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The Scholar & Feminist Online is a webjournal published three times a year by the Barnard Center for Research on Women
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Double Issue: 9.1-9.2: Fall 2010 / Spring 2011
Guest Edited by Rebecca Jordan-Young
Critical Conceptions: Technology, Justice, and the Global Reproductive Market


Rebecca Jordan-Young

The pieces in this issue of S&F Online bridge two critical threads of feminist analysis that are only rarely brought into direct conversation with one another: legal, market, and science and technology studies analyses of reproductive technologies, on the one hand, and reproductive justice analyses, on the other. The spark for the issue came from the 2009 Scholar & Feminist conference on "New Technologies of Life," at which speakers repeatedly emphasized the need to shift the conversation about reproductive technologies from the individual "choices" that people make about building their families to the contexts in which those "choices" are made and discussed.

Contributors, many of whom spoke at that conference, were invited to think broadly about reproduction, including new technologies, but also adoption, so-called "non-traditional" families, and the aspects of reproduction that are about family maintenance rather than simply conception and birth. This broad approach to reproductive technologies is in keeping with a definition of technologies as "hybrid assemblages of knowledges, instruments, persons, systems of judgment, buildings and spaces, underpinned at the programmatic level by certain presuppositions and assumptions about human beings."[1] Thus, we don't only look at those kinds of technology that typically go under the umbrella of new reproductive technologies (NRTs) or assisted reproduction technologies (ART), but also at what might be called UN-reproductive technologies (birth control and abortion). We look to technologies that are employed by/for those with both high values in the reproductive futures market (e.g., egg donation, sperm donation, IVF) and those whose reproductive futures are feared and despised (e.g., pregnancy surveillance, forced sterilization). We look at both "hard" technologies (those that require science, labs, and equipment), and also "soft" technologies like adoption and the surveillance of pregnant women for "risky" behaviors. Beyond the activities and materials required to bring a child to the point of birth, human reproduction also involves the work of rearing children (and, in an even broader sense, the ongoing domestic labor involved in feeding, clothing, and otherwise caring for people's human needs throughout their lives). Thus, we look at the labor of nannies and babysitters, who are often dropped out from the complex calculation of how many "parents" a modern child can have.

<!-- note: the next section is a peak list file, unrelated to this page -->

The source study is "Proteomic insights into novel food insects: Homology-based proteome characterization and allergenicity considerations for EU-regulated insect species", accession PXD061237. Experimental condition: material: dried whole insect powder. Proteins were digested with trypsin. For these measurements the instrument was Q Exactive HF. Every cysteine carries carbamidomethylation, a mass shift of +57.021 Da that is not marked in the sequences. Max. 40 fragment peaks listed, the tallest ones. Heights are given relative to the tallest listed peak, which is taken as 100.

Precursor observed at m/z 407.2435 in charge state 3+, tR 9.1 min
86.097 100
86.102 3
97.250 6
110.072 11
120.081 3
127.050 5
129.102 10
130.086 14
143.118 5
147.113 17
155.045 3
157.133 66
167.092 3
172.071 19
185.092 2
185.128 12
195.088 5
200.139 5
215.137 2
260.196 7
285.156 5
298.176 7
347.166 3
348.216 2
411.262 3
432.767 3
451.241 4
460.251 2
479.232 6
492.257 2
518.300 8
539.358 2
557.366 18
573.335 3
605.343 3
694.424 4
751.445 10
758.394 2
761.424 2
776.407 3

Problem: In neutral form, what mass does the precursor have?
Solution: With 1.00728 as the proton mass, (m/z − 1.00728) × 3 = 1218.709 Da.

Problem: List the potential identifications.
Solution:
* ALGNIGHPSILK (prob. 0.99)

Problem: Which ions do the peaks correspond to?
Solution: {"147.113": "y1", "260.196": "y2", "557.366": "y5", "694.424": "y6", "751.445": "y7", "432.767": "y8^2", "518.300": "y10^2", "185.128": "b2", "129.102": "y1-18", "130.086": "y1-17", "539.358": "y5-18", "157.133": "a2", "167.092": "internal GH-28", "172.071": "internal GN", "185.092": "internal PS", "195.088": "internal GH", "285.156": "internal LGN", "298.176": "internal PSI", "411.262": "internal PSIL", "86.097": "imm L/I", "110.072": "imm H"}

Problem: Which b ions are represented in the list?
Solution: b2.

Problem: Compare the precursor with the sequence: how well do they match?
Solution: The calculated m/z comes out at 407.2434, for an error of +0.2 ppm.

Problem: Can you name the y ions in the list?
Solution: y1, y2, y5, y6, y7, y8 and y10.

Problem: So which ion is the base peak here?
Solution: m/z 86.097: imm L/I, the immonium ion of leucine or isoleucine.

With these broad definitions of technology and reproduction in mind, we posed the following questions to contributors: How do we create a feminist practice that is honest about the political economy of reproduction, on the one hand, and respectful of the affective dimensions of people's family-building practices, on the other? How do we move beyond the observation that reproductive technologies often serve to reinscribe conservative notions of what constitutes a "natural" family, and begin to explore ways in which such outcomes are not necessarily inevitable? How might critical feminist analyses affect the future of reproduction?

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